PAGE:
To me, caring means putting all of these distractions aside and focusing on making the patient as comfortable and as healthy as possible. Many times caring involves more than just caring for the patient, but also making sure that their loved ones are being taken care of as well. It also involves being kind, considerate and respectful to co-workers. So basically, in my view, caring is about practicing the 'golden rule' (do unto others as you would have them do unto you) in every situation and with every individual.

Other Important Points

The concept of caring relates to all four aspects of the nursing metaparadigm: nurse, person, environment and health. In addition, it is important to recognize that caring is not always an action as much as it is an emotion. Emotion is important to the concept of caring because being a caring and sensitive nurse ultimately comes from instinct. While nurses can be taught how to act in a more caring manner, the foundation of caring ultimately comes from inside.

Another part of being a caring and responsible nurse is being and ethical one. In my view, caring and ethics often go hand in hand. While it is certainly possible to be caring without being ethical and vice versa, in general terms, people who are caring also are in touch with their own consciences and therefore would feel morally obligated to be both caring and ethical. Ethical caring is not about being self-righteous but is instead about developing empathy and understanding.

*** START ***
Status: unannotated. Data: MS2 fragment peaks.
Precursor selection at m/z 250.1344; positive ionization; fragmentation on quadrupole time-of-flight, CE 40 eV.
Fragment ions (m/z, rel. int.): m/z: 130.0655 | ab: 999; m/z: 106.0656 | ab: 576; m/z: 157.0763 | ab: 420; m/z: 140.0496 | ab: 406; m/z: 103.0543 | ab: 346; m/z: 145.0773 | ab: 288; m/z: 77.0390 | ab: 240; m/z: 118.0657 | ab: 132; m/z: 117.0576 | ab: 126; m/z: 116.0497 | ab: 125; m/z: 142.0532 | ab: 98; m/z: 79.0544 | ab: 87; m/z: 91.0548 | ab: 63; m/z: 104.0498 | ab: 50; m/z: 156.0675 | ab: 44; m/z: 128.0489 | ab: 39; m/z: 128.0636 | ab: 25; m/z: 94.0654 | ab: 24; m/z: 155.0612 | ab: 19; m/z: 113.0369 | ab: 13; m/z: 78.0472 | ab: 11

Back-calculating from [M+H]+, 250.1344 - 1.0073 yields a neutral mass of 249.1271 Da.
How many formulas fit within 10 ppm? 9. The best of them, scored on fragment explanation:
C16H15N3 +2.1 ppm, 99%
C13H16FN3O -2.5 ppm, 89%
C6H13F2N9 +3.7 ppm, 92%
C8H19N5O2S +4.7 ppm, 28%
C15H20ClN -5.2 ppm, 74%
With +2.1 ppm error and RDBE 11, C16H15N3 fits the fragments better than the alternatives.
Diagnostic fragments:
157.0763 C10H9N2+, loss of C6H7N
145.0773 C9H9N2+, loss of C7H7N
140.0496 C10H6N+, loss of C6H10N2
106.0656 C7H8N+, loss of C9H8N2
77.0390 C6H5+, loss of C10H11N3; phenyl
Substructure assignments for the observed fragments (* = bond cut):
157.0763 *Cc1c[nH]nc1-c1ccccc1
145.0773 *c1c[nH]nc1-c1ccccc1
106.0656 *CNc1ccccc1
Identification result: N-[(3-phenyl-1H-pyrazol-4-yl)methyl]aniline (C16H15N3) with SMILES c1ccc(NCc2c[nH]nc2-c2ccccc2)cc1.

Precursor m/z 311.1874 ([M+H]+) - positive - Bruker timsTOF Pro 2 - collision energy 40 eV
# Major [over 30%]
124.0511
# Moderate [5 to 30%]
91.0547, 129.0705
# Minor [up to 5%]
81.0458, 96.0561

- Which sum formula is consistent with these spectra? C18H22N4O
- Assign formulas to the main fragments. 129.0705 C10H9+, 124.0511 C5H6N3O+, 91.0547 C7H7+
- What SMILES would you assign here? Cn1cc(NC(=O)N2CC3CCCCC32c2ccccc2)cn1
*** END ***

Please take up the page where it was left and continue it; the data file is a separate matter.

I also believe that one of the most important personal roles of a nurse involves the ability to relate to all types of patients on their own levels. Nurses come into contact with many different cultures and therefore need to be prepared to care for all patients regardless of cultural background and to provide culturally appropriate care. To achieve this goal, nurses must incorporate all aspects of the patient's life, health and well being into their care. They must also be careful not to judge anyone because of their lifestyle of choices. For example, if a patient comes into the emergency room as a result of a drug overdose, he does not deserve to be treated any differently or with any less respect than any other patient. It is in situations such as this that caring really comes into play.

Self-reflection and self-understanding also incorporate the concept of caring into my nursing philosophy, because when a nurse comes to know herself as a person and she seeks to become spiritually and emotionally whole, she is better able to care for her patients in an honest and open manner. I believe that introspection in nursing (and in life) should be used for self-examinations of the nature of our actions, decisions, and overall attitudes. We need to question why we do what we do, what the moral impact is of our behavior towards others, and particularly in a nursing context, whether aspects of our practices could be signs of carelessness, negligence, insensitivity, or generally poor conduct.

Knowing that caring is such an important part of the nursing profession but then not being able to tap into her caring nature would cause any nurse to have to rethink her choice of profession. Therefore, nurses who personally know who they are and what they value will know that they are a caring person, or they never would have entered the nursing profession in the first place. Clearly, self-discovery is a critical part of being a successful nurse because it allows us to better recognize our strengths and weaknesses.

Summary and Conclusion

My nursing philosophy incorporates all four aspects of the nursing metaparadigm, as well as other factors that involve the critical concept of caring. Nurses need to be empathetic and put themselves in the shoes of the individuals they are treating. This will help them to better understand what the patient is going through and… [END OF PREVIEW] . . . READ MORE